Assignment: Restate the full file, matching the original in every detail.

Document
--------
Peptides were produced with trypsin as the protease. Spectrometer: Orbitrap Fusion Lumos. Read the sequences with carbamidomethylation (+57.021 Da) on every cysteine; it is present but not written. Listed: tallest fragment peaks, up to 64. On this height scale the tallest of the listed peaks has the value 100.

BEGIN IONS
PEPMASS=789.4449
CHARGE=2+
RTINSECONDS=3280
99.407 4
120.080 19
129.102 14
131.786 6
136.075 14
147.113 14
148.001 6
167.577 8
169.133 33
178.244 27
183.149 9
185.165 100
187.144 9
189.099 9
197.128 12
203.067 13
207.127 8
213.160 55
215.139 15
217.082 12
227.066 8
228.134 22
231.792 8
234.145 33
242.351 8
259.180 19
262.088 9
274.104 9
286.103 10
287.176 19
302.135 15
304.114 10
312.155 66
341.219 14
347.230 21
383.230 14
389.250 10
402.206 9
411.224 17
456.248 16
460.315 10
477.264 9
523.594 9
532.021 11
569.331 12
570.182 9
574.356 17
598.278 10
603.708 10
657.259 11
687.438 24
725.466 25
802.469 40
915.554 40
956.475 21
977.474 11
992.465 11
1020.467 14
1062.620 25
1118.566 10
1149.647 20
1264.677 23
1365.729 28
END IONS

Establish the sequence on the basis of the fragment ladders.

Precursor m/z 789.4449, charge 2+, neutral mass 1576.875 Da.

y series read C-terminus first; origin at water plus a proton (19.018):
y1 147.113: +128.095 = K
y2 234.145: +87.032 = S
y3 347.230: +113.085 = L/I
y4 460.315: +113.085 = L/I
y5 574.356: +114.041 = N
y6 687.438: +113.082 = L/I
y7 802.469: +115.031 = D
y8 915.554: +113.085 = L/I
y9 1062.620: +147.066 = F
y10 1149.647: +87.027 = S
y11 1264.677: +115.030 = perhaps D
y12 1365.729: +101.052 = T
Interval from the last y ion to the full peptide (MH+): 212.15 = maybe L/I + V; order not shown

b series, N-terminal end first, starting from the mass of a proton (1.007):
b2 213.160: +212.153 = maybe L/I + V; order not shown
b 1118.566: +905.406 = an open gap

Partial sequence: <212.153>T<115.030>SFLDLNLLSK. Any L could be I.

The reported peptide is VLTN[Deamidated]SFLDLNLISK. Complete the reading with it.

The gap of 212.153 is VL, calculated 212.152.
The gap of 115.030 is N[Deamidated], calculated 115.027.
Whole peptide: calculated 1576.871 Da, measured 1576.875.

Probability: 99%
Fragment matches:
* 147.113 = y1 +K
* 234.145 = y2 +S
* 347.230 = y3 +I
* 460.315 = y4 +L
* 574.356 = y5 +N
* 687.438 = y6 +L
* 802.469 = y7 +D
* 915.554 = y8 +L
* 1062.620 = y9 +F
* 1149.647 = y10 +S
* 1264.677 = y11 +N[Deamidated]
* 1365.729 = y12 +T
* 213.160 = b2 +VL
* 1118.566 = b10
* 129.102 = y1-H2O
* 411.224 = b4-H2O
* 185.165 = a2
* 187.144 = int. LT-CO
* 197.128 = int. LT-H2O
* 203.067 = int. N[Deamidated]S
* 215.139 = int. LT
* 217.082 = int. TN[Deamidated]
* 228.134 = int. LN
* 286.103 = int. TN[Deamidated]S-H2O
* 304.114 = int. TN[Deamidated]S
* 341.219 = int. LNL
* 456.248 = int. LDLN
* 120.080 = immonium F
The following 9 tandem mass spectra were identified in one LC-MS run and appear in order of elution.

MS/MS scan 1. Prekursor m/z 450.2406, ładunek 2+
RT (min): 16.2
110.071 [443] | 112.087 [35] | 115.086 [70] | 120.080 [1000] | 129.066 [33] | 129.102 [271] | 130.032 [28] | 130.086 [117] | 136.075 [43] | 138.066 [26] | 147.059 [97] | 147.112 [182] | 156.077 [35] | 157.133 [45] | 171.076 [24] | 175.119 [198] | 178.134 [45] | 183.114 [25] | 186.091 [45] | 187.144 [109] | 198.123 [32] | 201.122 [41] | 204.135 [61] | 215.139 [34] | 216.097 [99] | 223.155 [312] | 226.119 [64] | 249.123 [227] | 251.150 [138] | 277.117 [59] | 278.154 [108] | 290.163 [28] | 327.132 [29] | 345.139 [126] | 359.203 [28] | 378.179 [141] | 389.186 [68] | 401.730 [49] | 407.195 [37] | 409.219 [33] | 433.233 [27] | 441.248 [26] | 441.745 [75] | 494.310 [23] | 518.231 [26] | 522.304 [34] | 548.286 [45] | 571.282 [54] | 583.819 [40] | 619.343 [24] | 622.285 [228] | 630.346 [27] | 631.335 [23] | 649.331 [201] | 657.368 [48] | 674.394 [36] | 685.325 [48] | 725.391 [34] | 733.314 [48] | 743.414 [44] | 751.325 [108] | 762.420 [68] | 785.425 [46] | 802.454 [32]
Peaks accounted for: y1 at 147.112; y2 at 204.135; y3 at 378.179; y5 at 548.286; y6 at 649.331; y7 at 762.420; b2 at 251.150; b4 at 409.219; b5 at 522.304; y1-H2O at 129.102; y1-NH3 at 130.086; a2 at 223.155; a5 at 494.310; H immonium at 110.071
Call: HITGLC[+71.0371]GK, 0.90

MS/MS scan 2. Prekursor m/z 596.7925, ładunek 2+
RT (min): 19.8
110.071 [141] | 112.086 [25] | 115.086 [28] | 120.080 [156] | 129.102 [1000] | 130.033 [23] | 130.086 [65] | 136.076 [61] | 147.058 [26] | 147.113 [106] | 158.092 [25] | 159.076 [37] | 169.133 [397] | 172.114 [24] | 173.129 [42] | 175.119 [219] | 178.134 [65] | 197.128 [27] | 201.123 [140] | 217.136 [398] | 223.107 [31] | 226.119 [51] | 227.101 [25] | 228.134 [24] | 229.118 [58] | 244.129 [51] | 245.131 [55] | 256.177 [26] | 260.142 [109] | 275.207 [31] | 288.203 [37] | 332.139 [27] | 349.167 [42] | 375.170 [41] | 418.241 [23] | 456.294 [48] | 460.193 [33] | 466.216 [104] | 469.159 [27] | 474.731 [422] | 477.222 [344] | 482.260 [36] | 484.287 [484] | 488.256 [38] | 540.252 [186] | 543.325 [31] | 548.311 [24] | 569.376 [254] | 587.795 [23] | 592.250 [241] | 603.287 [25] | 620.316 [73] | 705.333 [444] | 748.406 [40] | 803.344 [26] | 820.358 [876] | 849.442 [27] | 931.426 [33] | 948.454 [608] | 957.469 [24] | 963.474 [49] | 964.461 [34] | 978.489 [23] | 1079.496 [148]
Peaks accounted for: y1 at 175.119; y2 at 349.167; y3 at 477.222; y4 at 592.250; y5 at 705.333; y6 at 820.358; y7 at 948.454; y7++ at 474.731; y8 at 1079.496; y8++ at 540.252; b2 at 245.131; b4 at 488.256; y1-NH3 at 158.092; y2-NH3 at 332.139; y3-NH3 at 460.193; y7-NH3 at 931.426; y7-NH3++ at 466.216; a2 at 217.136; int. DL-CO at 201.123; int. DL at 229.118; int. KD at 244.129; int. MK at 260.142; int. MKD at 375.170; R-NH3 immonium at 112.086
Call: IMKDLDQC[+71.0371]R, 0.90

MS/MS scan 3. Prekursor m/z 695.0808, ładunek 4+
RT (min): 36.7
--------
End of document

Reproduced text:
Peptides were produced with trypsin as the protease. Spectrometer: Orbitrap Fusion Lumos. Read the sequences with carbamidomethylation (+57.021 Da) on every cysteine; it is present but not written. Listed: tallest fragment peaks, up to 64. On this height scale the tallest of the listed peaks has the value 100.

BEGIN IONS
PEPMASS=789.4449
CHARGE=2+
RTINSECONDS=3280
99.407 4
120.080 19
129.102 14
131.786 6
136.075 14
147.113 14
148.001 6
167.577 8
169.133 33
178.244 27
183.149 9
185.165 100
187.144 9
189.099 9
197.128 12
203.067 13
207.127 8
213.160 55
215.139 15
217.082 12
227.066 8
228.134 22
231.792 8
234.145 33
242.351 8
259.180 19
262.088 9
274.104 9
286.103 10
287.176 19
302.135 15
304.114 10
312.155 66
341.219 14
347.230 21
383.230 14
389.250 10
402.206 9
411.224 17
456.248 16
460.315 10
477.264 9
523.594 9
532.021 11
569.331 12
570.182 9
574.356 17
598.278 10
603.708 10
657.259 11
687.438 24
725.466 25
802.469 40
915.554 40
956.475 21
977.474 11
992.465 11
1020.467 14
1062.620 25
1118.566 10
1149.647 20
1264.677 23
1365.729 28
END IONS

Establish the sequence on the basis of the fragment ladders.

Precursor m/z 789.4449, charge 2+, neutral mass 1576.875 Da.

y series read C-terminus first; origin at water plus a proton (19.018):
y1 147.113: +128.095 = K
y2 234.145: +87.032 = S
y3 347.230: +113.085 = L/I
y4 460.315: +113.085 = L/I
y5 574.356: +114.041 = N
y6 687.438: +113.082 = L/I
y7 802.469: +115.031 = D
y8 915.554: +113.085 = L/I
y9 1062.620: +147.066 = F
y10 1149.647: +87.027 = S
y11 1264.677: +115.030 = perhaps D
y12 1365.729: +101.052 = T
Interval from the last y ion to the full peptide (MH+): 212.15 = maybe L/I + V; order not shown

b series, N-terminal end first, starting from the mass of a proton (1.007):
b2 213.160: +212.153 = maybe L/I + V; order not shown
b 1118.566: +905.406 = an open gap

Partial sequence: <212.153>T<115.030>SFLDLNLLSK. Any L could be I.

The reported peptide is VLTN[Deamidated]SFLDLNLISK. Complete the reading with it.

The gap of 212.153 is VL, calculated 212.152.
The gap of 115.030 is N[Deamidated], calculated 115.027.
Whole peptide: calculated 1576.871 Da, measured 1576.875.

Probability: 99%
Fragment matches:
* 147.113 = y1 +K
* 234.145 = y2 +S
* 347.230 = y3 +I
* 460.315 = y4 +L
* 574.356 = y5 +N
* 687.438 = y6 +L
* 802.469 = y7 +D
* 915.554 = y8 +L
* 1062.620 = y9 +F
* 1149.647 = y10 +S
* 1264.677 = y11 +N[Deamidated]
* 1365.729 = y12 +T
* 213.160 = b2 +VL
* 1118.566 = b10
* 129.102 = y1-H2O
* 411.224 = b4-H2O
* 185.165 = a2
* 187.144 = int. LT-CO
* 197.128 = int. LT-H2O
* 203.067 = int. N[Deamidated]S
* 215.139 = int. LT
* 217.082 = int. TN[Deamidated]
* 228.134 = int. LN
* 286.103 = int. TN[Deamidated]S-H2O
* 304.114 = int. TN[Deamidated]S
* 341.219 = int. LNL
* 456.248 = int. LDLN
* 120.080 = immonium F
The following 9 tandem mass spectra were identified in one LC-MS run and appear in order of elution.

MS/MS scan 1. Prekursor m/z 450.2406, ładunek 2+
RT (min): 16.2
110.071 [443] | 112.087 [35] | 115.086 [70] | 120.080 [1000] | 129.066 [33] | 129.102 [271] | 130.032 [28] | 130.086 [117] | 136.075 [43] | 138.066 [26] | 147.059 [97] | 147.112 [182] | 156.077 [35] | 157.133 [45] | 171.076 [24] | 175.119 [198] | 178.134 [45] | 183.114 [25] | 186.091 [45] | 187.144 [109] | 198.123 [32] | 201.122 [41] | 204.135 [61] | 215.139 [34] | 216.097 [99] | 223.155 [312] | 226.119 [64] | 249.123 [227] | 251.150 [138] | 277.117 [59] | 278.154 [108] | 290.163 [28] | 327.132 [29] | 345.139 [126] | 359.203 [28] | 378.179 [141] | 389.186 [68] | 401.730 [49] | 407.195 [37] | 409.219 [33] | 433.233 [27] | 441.248 [26] | 441.745 [75] | 494.310 [23] | 518.231 [26] | 522.304 [34] | 548.286 [45] | 571.282 [54] | 583.819 [40] | 619.343 [24] | 622.285 [228] | 630.346 [27] | 631.335 [23] | 649.331 [201] | 657.368 [48] | 674.394 [36] | 685.325 [48] | 725.391 [34] | 733.314 [48] | 743.414 [44] | 751.325 [108] | 762.420 [68] | 785.425 [46] | 802.454 [32]
Peaks accounted for: y1 at 147.112; y2 at 204.135; y3 at 378.179; y5 at 548.286; y6 at 649.331; y7 at 762.420; b2 at 251.150; b4 at 409.219; b5 at 522.304; y1-H2O at 129.102; y1-NH3 at 130.086; a2 at 223.155; a5 at 494.310; H immonium at 110.071
Call: HITGLC[+71.0371]GK, 0.90

MS/MS scan 2. Prekursor m/z 596.7925, ładunek 2+
RT (min): 19.8
110.071 [141] | 112.086 [25] | 115.086 [28] | 120.080 [156] | 129.102 [1000] | 130.033 [23] | 130.086 [65] | 136.076 [61] | 147.058 [26] | 147.113 [106] | 158.092 [25] | 159.076 [37] | 169.133 [397] | 172.114 [24] | 173.129 [42] | 175.119 [219] | 178.134 [65] | 197.128 [27] | 201.123 [140] | 217.136 [398] | 223.107 [31] | 226.119 [51] | 227.101 [25] | 228.134 [24] | 229.118 [58] | 244.129 [51] | 245.131 [55] | 256.177 [26] | 260.142 [109] | 275.207 [31] | 288.203 [37] | 332.139 [27] | 349.167 [42] | 375.170 [41] | 418.241 [23] | 456.294 [48] | 460.193 [33] | 466.216 [104] | 469.159 [27] | 474.731 [422] | 477.222 [344] | 482.260 [36] | 484.287 [484] | 488.256 [38] | 540.252 [186] | 543.325 [31] | 548.311 [24] | 569.376 [254] | 587.795 [23] | 592.250 [241] | 603.287 [25] | 620.316 [73] | 705.333 [444] | 748.406 [40] | 803.344 [26] | 820.358 [876] | 849.442 [27] | 931.426 [33] | 948.454 [608] | 957.469 [24] | 963.474 [49] | 964.461 [34] | 978.489 [23] | 1079.496 [148]
Peaks accounted for: y1 at 175.119; y2 at 349.167; y3 at 477.222; y4 at 592.250; y5 at 705.333; y6 at 820.358; y7 at 948.454; y7++ at 474.731; y8 at 1079.496; y8++ at 540.252; b2 at 245.131; b4 at 488.256; y1-NH3 at 158.092; y2-NH3 at 332.139; y3-NH3 at 460.193; y7-NH3 at 931.426; y7-NH3++ at 466.216; a2 at 217.136; int. DL-CO at 201.123; int. DL at 229.118; int. KD at 244.129; int. MK at 260.142; int. MKD at 375.170; R-NH3 immonium at 112.086
Call: IMKDLDQC[+71.0371]R, 0.90

MS/MS scan 3. Prekursor m/z 695.0808, ładunek 4+
RT (min): 36.7